Also, God chose Israel in order to make his purposes known through giving the Torah. God gave the Israelites not just knowledge but written, passed down, preserved knowledge: about who he is, what he is like, and how things are going to happen. "If you do X, Y will happen," he said, sometimes even to the point of being obvious. If you drop the hammer, it will fall on your toe. (Except really--have you read some of the laws?) God gave them the laws of moral/ethical cause-and-effect to help them understand the world so that everything that happened would be explainable. And when it happened the way he said, he was proved true.

He also gave them prophecies about specific future things that would occur. Like the Messiah. There are literally hundreds of verses giving minute and explicit details about what God's Son would be like and do. Jesus fulfilled them all, too, which is why the gospels keep quoting old Scriptures. They were saying, "look! He did it just like it says!" This would also prove God true. It also proved Jesus true. (The dying and coming back to life helps, too...) He needed someone to carry that message and have those writings so that the whole world could look and see that God had done everything just as he said. That is why he chose Israel.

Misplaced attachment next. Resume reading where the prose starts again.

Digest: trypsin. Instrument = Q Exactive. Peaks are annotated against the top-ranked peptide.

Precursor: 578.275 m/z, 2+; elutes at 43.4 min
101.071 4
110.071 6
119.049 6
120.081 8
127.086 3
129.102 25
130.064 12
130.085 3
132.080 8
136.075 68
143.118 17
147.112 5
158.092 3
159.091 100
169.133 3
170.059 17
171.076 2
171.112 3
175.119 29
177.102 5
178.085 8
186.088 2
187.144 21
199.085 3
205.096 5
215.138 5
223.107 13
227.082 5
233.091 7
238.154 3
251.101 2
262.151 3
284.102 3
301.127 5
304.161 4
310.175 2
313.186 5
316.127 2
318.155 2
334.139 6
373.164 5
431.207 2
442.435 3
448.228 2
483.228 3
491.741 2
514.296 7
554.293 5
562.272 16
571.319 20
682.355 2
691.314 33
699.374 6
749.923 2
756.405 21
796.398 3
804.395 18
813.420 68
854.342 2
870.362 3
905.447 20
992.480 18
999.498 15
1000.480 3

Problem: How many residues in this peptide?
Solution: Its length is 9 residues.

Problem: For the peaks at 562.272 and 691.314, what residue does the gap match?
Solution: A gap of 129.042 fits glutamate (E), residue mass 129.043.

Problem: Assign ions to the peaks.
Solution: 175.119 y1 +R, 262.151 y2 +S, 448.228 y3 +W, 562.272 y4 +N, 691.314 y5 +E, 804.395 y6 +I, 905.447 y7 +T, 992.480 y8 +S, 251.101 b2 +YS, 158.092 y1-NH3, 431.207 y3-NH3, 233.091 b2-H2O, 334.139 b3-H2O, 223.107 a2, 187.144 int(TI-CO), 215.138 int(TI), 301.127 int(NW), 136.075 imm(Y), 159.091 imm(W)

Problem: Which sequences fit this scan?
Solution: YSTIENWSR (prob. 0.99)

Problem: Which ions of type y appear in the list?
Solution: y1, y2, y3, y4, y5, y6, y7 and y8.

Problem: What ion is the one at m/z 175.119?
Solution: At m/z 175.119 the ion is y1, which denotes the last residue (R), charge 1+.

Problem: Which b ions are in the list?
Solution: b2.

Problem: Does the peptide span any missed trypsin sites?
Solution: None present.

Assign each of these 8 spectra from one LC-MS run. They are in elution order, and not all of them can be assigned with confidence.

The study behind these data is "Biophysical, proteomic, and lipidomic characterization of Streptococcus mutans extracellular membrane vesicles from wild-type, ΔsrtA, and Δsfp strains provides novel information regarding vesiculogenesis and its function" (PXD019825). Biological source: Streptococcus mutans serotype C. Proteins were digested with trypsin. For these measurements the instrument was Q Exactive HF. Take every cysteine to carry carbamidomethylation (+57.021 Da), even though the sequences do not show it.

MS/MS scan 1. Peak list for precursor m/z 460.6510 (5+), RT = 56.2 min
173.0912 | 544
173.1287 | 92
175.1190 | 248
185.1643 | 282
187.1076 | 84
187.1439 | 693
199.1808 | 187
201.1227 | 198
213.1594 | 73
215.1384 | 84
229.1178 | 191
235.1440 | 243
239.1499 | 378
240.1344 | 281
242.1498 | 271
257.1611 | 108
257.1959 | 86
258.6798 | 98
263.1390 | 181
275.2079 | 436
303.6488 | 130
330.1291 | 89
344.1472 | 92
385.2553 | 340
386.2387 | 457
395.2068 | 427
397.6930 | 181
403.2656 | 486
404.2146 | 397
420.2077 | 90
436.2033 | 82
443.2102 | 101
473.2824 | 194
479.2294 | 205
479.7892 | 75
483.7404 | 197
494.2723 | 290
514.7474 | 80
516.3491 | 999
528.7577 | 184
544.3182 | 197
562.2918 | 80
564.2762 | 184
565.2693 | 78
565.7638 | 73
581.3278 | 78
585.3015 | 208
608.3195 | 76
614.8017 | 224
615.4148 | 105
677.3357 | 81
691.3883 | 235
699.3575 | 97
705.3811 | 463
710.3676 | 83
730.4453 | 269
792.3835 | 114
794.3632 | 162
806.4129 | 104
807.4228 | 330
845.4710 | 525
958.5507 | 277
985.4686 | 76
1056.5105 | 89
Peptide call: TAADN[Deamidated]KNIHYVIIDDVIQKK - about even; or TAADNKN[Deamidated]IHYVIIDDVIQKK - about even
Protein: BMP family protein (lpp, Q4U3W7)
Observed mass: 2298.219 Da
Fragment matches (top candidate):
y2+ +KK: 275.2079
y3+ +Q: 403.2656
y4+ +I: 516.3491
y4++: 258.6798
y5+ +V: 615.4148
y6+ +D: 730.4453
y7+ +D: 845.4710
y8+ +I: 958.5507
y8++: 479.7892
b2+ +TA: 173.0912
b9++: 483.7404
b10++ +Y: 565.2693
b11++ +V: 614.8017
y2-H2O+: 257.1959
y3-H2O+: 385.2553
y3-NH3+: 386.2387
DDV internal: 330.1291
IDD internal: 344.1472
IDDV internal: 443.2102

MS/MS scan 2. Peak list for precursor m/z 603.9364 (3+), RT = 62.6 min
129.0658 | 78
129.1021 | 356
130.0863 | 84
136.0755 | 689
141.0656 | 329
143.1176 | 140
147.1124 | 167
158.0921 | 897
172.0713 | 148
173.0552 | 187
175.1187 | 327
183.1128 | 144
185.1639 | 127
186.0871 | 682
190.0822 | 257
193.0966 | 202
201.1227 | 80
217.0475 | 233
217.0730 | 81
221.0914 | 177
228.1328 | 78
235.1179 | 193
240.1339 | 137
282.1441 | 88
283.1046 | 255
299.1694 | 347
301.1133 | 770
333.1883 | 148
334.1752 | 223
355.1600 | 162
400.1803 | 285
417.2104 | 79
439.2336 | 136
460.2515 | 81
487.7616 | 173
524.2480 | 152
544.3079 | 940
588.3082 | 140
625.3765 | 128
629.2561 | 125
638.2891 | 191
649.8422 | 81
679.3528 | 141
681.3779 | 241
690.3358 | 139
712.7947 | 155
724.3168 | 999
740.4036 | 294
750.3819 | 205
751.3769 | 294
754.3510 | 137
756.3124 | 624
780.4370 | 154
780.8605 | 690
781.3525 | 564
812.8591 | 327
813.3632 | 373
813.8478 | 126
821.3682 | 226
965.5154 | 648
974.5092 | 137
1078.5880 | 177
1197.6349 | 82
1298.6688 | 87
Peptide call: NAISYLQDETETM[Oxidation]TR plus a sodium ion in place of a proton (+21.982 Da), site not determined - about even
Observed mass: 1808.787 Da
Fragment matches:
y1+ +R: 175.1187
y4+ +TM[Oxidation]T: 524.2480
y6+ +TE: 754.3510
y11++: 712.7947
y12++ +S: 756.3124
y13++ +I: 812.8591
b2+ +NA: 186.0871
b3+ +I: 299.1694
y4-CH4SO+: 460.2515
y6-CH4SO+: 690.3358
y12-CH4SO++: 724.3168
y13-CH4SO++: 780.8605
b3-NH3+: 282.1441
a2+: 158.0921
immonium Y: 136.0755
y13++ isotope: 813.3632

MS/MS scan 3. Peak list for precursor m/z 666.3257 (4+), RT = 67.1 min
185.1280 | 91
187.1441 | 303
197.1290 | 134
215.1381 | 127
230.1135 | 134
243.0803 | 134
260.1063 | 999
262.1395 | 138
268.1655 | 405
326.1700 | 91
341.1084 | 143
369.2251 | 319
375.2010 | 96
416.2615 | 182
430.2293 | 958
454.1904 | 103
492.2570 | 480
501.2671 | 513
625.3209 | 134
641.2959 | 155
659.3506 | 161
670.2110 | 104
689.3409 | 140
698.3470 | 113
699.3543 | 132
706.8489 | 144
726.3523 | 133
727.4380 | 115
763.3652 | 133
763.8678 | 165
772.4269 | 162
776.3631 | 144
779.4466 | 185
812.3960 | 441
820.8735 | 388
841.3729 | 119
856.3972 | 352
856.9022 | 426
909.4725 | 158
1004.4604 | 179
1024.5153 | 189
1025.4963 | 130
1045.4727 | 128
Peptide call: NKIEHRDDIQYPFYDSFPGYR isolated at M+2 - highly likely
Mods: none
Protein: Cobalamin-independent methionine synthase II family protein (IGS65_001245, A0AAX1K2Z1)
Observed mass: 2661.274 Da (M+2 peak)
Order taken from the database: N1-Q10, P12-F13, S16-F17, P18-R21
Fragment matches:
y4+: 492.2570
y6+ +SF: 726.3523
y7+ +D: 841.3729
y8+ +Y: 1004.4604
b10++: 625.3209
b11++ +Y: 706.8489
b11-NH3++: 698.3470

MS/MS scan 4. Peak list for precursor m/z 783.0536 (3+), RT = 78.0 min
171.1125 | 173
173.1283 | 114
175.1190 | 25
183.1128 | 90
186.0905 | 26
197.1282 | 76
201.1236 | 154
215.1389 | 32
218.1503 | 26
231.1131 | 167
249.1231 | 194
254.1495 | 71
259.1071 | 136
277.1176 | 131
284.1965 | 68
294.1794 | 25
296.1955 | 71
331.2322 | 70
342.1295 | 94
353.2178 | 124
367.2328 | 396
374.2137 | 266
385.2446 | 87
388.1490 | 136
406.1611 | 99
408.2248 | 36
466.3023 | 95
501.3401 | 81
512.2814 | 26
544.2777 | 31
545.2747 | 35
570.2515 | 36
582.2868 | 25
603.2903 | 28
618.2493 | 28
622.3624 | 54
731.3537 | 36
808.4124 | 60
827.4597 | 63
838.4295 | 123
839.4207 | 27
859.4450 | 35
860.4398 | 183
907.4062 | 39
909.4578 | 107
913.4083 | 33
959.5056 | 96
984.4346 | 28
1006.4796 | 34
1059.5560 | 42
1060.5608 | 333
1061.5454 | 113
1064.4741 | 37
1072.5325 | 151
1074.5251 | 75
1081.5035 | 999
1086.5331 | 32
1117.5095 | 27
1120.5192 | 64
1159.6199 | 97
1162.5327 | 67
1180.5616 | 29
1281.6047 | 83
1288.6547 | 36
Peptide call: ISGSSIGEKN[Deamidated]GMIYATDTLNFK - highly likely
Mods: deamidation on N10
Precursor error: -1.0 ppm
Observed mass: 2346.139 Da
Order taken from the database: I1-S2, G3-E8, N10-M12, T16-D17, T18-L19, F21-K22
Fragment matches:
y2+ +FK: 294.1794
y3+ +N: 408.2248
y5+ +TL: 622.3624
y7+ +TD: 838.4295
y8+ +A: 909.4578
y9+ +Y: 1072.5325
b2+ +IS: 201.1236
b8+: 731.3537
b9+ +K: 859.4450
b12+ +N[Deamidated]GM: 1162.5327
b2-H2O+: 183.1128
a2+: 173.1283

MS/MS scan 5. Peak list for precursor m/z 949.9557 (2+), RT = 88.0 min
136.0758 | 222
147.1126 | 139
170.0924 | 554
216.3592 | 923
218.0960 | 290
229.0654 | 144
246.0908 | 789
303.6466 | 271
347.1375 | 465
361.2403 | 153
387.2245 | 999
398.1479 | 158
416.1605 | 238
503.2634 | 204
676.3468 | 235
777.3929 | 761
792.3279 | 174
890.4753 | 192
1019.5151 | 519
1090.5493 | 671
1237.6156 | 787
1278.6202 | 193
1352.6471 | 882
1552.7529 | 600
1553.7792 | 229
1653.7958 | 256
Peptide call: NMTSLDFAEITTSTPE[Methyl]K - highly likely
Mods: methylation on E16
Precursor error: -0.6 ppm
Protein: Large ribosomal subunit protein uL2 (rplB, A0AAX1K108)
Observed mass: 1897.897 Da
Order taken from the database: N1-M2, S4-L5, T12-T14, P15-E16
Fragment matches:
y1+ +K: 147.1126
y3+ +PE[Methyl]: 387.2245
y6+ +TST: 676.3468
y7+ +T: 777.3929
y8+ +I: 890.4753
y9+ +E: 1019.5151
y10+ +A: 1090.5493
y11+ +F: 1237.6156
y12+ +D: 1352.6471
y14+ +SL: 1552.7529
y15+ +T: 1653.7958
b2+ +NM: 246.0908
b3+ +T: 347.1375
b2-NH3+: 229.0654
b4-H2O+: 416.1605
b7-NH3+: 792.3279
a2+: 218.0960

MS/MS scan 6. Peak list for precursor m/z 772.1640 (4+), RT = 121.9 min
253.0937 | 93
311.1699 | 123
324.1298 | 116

There's one more potential reason, too. We already talked about why God chose a small weak nation instead of a powerful one or a powerful coalition of all nations. We have this tendency to try and barter with God, forgetting how much bigger he is than anything we could ever do. God opted instead to hand-prepare servants who were humble, small, unimportant, and perfect for carrying his message of salvation. The nation of Israel was there to give birth to the church. People like Peter and Paul--faulty, arrogant, short-temptered, silly people who would run after God no matter what because they needed him. They had grown up knowing the Scriptures and could tell of how God had proved himself,  how Jesus was the Messiah, and just what that meant anyways. Israel was there to give birth to those people. God spent hundreds of years preparing the conditions to be just right, so as to birth a church that would be effective, loving, just, and 100% weak and dependent on God. Not only did Israel get tramped on a lot by other nations, these were the lowest people from within that lowest nation. Because that's the way God works: through the lowest. The last will be first.